The irish elk - victim or success?

Saturday, August 24, 2002

By: Kristina Anderson

The Irish elk has been the focus of debate since its discovery. Even the name Irish elk is a point of debate. For starters, the Irish elk was neither exclusively Irish nor an elk. The Irish elk was the largest deer that ever lived. The name was first given because the European moose - an "elk" to the English - was the only familiar animal with antlers that even approached those of the giant deer in size. Furthermore, Ireland's exclusive claim to the giant deer vanished in 1746 when a skull and antlers were discovered in Yorkshire England. The first continental discovery followed in 1781. We now know the giant deer ranged as far east as Siberia and China and as far south as northern Africa.

In 1697, Thomas Molyneux wrote the first scientific description of Megaloceros giganteus. Molyneux argued the Giant Irish Deer was not extinct but rather the North American moose. Molyneux's limited knowledge of the North American moose allowed him to satisfy his religious conviction that God wouldn't allow any of his creatures to go extinct. Molyneux's stated:
"That no real species of living creatures is so utterly extinct, as to be lost entirely out of the world, since it was first created, is the opinion of many naturalists; and Ôtis grounded on so good a principle of Providence taking care in general of all its animal production that it deserves our assent." (Sic)

Irish elk sketchMolyneux's convictions were shared by most scientists of his time. For the next century, scientist argued as to which modern species the giant deer belonged? Opinion was equally divided between the North American moose and the reindeer. New fossil species were continuously being unearthed and eighteenth-century geologists were having increasing difficulty in arguing unknown creatures were all still living in some remote region of the globe. Had God experimented continually in both creation and destruction? If so, the world was surely older than the six thousand years literalists allowed. Extinction was the first great battleground of modern paleontology and the extinction of the Irish elk was hotly debated. Georges Cuvier, a French paleontologist, was using the giant deer to defend extinction as a natural phenomenon. By 1812, Cuvier resolved that the giant deer was unlike any modern animal and thus extinction did occur. By those scientists who accepted extinction, the debate focused on when the extinction had occurred: specially, had the giant deer survived the Noachian flood? If the giant deer had survived the flood, the next logical conclusion was people must be responsible for the extinction of the giant deer. In 1830, Hibbert implicated the Romans and the extravagant slaughter at public games. However, the Romans never conquered Ireland where the most numerous fossils of the giant deer are found. In 1851, Montel blamed the Celtic tribes, but the deer went extinct two thousand years before the Celts came to Ireland.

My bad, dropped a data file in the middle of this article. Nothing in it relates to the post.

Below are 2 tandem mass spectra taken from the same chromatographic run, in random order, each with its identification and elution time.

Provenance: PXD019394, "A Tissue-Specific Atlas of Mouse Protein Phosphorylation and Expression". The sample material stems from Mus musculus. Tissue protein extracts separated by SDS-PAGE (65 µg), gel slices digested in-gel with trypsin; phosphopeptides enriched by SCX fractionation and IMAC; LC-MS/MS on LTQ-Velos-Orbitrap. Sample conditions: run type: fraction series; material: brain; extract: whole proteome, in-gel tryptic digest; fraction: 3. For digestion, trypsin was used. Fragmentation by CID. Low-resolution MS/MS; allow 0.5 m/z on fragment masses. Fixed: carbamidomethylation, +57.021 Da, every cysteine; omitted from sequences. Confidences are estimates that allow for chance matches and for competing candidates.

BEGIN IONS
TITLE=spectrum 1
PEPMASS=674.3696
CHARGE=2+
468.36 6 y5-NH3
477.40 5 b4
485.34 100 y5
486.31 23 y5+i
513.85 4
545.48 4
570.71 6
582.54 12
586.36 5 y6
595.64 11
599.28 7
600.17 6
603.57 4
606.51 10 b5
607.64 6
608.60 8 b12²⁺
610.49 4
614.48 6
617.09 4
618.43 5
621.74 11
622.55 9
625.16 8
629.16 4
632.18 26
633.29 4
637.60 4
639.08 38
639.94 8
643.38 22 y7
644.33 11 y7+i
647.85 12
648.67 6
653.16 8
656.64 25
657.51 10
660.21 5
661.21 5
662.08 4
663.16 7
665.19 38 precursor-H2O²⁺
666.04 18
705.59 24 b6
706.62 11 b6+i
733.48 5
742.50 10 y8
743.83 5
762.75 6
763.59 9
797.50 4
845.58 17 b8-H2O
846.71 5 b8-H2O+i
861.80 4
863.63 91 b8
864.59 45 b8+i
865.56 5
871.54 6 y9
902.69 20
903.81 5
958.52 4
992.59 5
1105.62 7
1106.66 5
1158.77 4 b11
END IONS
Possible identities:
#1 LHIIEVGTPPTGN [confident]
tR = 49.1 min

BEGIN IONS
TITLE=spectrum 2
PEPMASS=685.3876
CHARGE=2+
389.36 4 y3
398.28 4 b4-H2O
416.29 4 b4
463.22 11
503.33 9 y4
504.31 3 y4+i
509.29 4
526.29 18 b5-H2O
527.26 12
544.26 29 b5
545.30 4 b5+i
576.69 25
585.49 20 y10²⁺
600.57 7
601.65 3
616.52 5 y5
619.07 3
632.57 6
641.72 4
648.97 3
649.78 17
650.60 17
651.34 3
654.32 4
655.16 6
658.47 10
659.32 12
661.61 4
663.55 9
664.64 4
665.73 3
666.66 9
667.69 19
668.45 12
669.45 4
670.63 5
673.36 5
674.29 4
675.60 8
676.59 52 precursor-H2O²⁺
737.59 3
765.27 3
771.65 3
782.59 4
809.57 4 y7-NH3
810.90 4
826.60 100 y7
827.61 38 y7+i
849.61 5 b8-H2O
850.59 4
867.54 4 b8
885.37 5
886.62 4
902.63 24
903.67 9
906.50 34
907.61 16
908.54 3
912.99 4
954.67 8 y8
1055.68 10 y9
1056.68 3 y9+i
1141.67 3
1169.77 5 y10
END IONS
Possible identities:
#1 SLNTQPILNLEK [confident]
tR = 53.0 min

In 1859, Charles Darwin published the Origin of Species. Darwin's theory of natural selection required evolutionary adaptations be beneficial to the species involved. As a result, anti-darwinians searched the fossil record for adaptations that would not have benefited the species involved. The theory of orthogenesis was born. Orthogenesis proposed that evolution proceeded in straight lines and certain evolutionary trends, once started, could not be stopped even if the trends led to extinction. For example, saber-toothed "tigers" could not stop growing their teeth and mammoths could not stop growing their tusks. But by far the most famous example of orthogenesis was the Irish elk itself. The giant deer was supposed to have been bowed under by the weight of its own antlers. This excess weight caused the giant deer to become tangled in trees and mired in ponds. Thus, orthogenesis claimed the Irish elk's own antlers led to its extinction.

Darwinians, led by Julian Huxley, launched a counterattack on orthogenesis in the 1930s. Huxley noted that among modern deer species antler size increases at a higher rate compared to body size. Huxley coined the term allometry to describe this relationship. Allometry provided a comfortable explanation for the giant deer's antlers. Since Irish elk were the largest deer, the size of the Irish elk's antlers was due to an allometric relationship present in all deer. Now, increased body size could be seen as the favoured evolutionary trait. The large antlers might only have been an automatic consequence of an increased body size.

In 1973, Stephen Jay Gould questioned the traditional explanation. Gould felt the allometry theory held a "curious remnant of the older, orthogentic view". Could the large antlers have had a primary function? Perhaps, the antlers were used to combat predators and rival males or to attract females. Today, scientific studies would suggest antlers serve as a visual dominance-rank symbol designed to prevent bodily injury rather than weapons in deadly combat. The antlers of the Irish elk were arranged to display the palm of the antler fully when the animal looked straight ahead. This suggests the Irish elk's antlers were indeed used for display rather than combat.

The Irish elk had become a specialised feeder. Rapidly changing climate at the end of the last "ice age" and new plant succession resulted in the demise of seasonal grasses upon which the Irish elk depended. Darwinian evolution decrees no animal shall evolve harmful structure, but this offers no guarantee when times change. The Irish elk fell victim to its own previous success.

Websites:
http://www.ucmp.berkeley.edu/mammal/artio/irishelk.html
http://news.bbc.co.uk/2/hi/science/nature/791385.stm
http://www.ippcc.ie/infoirishelk.html

Irish elk skull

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